Modern Species

Evolve :: The latest from our studio blog

Nov 18, 2011 Posted by: Jen

Design for Understanding


Good design should make things pretty. Great design should improve communication. After all, that's what design was created for – a way to visually explain a brand, concept, meaning, or data. This is why people get giddy about data visualization and infographics. They make processing complicated ideas simple, interesting and enjoyable. The above video is an example of how the designers at Wired Magazine redesigned medical test results into a format that is helpful to both doctor and patients (click the link if you want to see the non-video version). I love this redesign because it is such a great example of design at it's best, and an example of how I wish the world would use design more often.

Think back to your most hated subject in school. Think of the textbook for that subject. Was it a jumble of chunky paragraphs and ambiguous pictures or diagrams? Probably. Now imagine if that textbook were given a makeover by a designer, versed in the subject, and interested in visually communicating the meaning of the text on the page. It would probably infuse that textbook with whitespace, type heirarchy, and understandable images. It would be like a breath of fresh air in print and I'm about 99% sure that it would make learning easier.

The same logic can be applied to other complicated subjects the stock market, insurance, nutrition, the internet, etc. For instance, our friends over at Pitch Interactive did a great job of showing government spending vs media coverage of important topics like defense and health. Visually beautiful and you get the main message quickly.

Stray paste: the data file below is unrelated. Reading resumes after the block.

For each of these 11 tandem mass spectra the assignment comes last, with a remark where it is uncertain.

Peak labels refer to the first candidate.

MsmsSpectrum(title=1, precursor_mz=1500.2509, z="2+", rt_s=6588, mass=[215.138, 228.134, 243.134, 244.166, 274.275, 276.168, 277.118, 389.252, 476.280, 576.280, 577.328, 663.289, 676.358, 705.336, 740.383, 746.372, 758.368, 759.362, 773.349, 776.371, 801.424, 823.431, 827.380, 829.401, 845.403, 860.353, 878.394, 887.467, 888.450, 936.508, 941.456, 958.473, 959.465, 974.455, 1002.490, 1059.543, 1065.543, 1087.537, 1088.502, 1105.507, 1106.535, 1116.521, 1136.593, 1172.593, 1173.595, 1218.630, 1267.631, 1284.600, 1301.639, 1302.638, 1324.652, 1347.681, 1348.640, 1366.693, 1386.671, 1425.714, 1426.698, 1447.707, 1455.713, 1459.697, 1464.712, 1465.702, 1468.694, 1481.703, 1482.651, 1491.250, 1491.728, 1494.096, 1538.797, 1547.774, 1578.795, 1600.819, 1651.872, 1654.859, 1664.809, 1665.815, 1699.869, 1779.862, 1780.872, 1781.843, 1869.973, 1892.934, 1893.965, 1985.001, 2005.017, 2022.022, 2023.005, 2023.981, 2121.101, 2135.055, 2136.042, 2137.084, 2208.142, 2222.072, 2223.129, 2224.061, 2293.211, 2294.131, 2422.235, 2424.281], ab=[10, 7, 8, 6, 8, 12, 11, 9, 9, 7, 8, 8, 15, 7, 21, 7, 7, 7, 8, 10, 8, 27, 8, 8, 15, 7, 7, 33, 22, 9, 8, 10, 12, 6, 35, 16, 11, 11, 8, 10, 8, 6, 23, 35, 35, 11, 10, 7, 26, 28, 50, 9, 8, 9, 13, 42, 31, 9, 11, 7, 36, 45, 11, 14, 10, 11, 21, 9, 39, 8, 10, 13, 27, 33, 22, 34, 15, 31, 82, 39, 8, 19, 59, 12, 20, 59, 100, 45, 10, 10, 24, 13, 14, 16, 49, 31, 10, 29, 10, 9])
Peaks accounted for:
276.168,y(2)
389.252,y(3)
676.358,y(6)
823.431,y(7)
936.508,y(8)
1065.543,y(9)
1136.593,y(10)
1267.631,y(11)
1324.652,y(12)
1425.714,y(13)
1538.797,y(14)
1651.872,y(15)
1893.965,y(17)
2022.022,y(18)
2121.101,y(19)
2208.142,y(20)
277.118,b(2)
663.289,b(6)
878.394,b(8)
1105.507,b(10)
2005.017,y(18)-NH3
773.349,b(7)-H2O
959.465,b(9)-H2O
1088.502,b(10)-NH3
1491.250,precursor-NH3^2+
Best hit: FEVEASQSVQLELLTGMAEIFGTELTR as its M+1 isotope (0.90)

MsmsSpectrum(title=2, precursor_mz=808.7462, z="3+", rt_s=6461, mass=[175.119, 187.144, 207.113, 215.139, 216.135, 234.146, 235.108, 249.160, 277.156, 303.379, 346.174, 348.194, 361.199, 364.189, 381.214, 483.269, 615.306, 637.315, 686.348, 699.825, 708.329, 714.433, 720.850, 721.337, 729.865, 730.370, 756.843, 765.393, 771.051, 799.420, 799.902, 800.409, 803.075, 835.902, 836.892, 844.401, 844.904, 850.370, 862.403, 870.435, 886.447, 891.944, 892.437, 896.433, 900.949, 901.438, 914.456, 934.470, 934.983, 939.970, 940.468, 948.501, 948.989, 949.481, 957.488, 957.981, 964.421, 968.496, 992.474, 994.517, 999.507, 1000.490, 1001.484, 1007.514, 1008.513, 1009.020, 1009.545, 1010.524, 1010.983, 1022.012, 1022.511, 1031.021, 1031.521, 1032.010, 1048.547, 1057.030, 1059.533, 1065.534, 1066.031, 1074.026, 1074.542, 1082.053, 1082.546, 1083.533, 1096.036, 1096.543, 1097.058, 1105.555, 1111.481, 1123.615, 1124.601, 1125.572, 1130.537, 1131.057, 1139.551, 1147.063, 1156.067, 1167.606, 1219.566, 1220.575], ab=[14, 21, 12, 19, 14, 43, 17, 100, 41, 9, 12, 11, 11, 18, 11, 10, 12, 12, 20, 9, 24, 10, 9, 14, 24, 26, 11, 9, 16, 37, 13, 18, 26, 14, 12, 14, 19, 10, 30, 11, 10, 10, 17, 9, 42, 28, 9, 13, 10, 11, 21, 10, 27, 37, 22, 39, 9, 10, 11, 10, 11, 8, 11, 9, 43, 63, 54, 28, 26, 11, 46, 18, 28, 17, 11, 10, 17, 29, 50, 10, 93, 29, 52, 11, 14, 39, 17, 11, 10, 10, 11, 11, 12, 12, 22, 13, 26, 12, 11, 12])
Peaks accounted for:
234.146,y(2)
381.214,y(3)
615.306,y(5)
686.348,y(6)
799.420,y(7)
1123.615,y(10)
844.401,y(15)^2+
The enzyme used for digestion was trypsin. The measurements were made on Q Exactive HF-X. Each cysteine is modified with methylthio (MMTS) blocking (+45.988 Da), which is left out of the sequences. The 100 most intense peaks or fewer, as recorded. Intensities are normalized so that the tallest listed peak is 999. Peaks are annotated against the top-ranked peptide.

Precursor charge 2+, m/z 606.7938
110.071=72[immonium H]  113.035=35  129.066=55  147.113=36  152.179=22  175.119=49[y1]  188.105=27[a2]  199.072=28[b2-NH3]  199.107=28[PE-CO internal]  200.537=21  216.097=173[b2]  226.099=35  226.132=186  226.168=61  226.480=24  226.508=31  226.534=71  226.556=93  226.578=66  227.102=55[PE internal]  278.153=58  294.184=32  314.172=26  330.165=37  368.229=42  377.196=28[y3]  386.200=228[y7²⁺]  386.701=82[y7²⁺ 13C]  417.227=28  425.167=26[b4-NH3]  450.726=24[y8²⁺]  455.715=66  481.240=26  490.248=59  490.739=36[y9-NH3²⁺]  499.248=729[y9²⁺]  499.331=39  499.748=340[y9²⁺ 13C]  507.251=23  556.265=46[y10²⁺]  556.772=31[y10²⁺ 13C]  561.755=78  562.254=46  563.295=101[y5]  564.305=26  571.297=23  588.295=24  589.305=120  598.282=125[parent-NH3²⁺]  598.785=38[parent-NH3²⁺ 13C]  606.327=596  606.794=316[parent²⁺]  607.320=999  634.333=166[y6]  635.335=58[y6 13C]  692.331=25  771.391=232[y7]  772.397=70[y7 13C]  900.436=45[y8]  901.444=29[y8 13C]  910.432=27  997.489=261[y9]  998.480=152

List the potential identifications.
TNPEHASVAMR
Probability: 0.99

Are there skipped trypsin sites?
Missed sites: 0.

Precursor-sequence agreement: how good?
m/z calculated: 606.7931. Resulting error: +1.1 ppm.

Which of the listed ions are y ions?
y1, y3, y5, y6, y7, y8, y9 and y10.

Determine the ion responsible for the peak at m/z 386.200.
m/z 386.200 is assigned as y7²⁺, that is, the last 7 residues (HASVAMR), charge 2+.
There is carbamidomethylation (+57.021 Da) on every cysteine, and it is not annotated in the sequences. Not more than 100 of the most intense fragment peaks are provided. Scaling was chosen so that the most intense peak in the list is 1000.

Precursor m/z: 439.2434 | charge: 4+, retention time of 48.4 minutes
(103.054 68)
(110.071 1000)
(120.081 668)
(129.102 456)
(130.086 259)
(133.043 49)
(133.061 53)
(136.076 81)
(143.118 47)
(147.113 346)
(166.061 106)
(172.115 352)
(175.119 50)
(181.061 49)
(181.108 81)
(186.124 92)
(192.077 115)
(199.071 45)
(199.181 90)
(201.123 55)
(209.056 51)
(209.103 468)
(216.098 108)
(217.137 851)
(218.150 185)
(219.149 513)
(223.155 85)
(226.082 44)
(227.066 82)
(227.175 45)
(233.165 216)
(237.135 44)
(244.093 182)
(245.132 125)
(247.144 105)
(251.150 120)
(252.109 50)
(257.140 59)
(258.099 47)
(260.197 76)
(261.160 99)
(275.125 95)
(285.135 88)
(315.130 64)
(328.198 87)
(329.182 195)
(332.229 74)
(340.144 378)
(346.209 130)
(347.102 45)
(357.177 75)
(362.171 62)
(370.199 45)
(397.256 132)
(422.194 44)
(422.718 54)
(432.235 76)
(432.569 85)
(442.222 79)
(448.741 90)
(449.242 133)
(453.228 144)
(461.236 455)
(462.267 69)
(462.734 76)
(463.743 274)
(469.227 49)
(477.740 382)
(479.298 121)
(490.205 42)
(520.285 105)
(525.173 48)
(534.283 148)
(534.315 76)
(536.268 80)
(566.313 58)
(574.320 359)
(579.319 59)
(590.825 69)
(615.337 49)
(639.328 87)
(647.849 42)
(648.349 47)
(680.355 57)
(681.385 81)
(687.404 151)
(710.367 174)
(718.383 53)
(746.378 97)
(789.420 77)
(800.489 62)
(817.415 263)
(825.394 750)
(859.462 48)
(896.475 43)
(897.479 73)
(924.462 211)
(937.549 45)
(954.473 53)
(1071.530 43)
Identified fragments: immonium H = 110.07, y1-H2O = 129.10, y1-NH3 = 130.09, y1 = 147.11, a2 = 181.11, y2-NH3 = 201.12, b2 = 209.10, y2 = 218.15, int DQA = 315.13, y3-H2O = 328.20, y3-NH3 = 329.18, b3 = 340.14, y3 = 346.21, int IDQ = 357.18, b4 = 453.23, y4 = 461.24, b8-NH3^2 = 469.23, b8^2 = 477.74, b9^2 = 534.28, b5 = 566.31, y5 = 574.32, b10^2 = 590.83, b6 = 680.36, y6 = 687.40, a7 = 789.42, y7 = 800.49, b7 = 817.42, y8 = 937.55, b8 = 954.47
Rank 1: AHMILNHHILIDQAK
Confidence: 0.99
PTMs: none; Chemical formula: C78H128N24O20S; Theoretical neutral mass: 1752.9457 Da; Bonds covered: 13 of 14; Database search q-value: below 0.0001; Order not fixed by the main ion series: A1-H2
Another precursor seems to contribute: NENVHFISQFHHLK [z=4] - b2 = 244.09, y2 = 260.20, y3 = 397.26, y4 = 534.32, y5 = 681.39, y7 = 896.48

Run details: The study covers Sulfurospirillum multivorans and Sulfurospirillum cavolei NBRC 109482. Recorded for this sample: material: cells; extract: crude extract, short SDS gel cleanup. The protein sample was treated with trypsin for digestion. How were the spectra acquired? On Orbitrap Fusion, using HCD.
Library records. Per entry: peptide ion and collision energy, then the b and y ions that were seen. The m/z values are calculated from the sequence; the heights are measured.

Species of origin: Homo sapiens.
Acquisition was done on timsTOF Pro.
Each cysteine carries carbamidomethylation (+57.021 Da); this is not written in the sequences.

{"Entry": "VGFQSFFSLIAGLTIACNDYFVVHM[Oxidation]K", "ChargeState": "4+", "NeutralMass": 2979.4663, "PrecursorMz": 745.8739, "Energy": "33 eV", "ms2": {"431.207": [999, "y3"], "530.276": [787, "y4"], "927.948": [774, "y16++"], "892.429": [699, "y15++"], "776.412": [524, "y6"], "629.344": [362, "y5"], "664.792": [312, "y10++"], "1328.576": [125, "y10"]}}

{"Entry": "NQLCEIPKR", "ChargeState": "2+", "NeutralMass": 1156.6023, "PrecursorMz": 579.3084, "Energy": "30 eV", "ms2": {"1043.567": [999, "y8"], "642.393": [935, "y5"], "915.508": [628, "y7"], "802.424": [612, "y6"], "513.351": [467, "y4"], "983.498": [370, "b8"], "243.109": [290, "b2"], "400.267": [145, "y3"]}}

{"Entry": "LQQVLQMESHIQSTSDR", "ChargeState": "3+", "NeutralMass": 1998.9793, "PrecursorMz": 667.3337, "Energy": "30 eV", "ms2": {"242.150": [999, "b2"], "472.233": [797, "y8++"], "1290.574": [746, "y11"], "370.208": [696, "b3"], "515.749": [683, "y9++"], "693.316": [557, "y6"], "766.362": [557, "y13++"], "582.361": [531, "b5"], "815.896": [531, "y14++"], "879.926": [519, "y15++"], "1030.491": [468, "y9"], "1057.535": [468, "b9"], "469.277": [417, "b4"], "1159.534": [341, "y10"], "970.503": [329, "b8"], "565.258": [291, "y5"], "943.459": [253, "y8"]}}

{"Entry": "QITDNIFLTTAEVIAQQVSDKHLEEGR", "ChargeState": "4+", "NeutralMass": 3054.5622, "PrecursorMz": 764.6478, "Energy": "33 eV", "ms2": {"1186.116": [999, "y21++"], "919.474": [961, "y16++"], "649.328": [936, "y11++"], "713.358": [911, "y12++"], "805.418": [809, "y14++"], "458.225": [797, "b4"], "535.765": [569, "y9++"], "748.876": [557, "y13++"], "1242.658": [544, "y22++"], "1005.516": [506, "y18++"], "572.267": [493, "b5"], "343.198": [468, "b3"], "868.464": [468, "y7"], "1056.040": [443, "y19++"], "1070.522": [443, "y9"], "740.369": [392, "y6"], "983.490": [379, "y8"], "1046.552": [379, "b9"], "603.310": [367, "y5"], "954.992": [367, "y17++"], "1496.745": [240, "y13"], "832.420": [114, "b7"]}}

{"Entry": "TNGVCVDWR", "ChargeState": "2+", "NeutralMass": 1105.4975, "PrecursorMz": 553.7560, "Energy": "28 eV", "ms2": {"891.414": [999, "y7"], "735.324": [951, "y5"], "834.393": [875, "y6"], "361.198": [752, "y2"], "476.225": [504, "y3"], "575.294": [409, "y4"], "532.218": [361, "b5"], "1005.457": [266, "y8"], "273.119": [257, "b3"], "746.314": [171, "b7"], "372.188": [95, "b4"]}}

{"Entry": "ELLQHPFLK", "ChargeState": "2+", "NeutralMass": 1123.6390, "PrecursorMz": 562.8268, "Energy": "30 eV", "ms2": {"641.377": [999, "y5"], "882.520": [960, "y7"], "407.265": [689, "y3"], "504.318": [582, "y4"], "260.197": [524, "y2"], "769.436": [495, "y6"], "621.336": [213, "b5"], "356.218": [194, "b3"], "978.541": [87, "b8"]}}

But we don't get a lot of calls from teachers, government agencies, and medical centers. Most designers get calls from companies with products. Billions of dollars are being spent on making sure you understand that Coca-Cola is enjoyed by adorable polar bears during the holidays and that Coca-Cola can brighten your holiday too. How much is being spent on making sure you understand what subsidies your tax dollars pay for, which hospitals have the lowest infection rates, and how the recycling system works in your town? Because that information is out there, you can understand it, and understanding it can make your life better.

Unfortunately no one will make enough money off of you knowing how to interpret the results of your blood test to fund the redesign, so it takes people like the folks at Wired doing it for free to make it happen. I just wonder when a better quality of life for the general publi will be seen as profitable enough to be worth funding?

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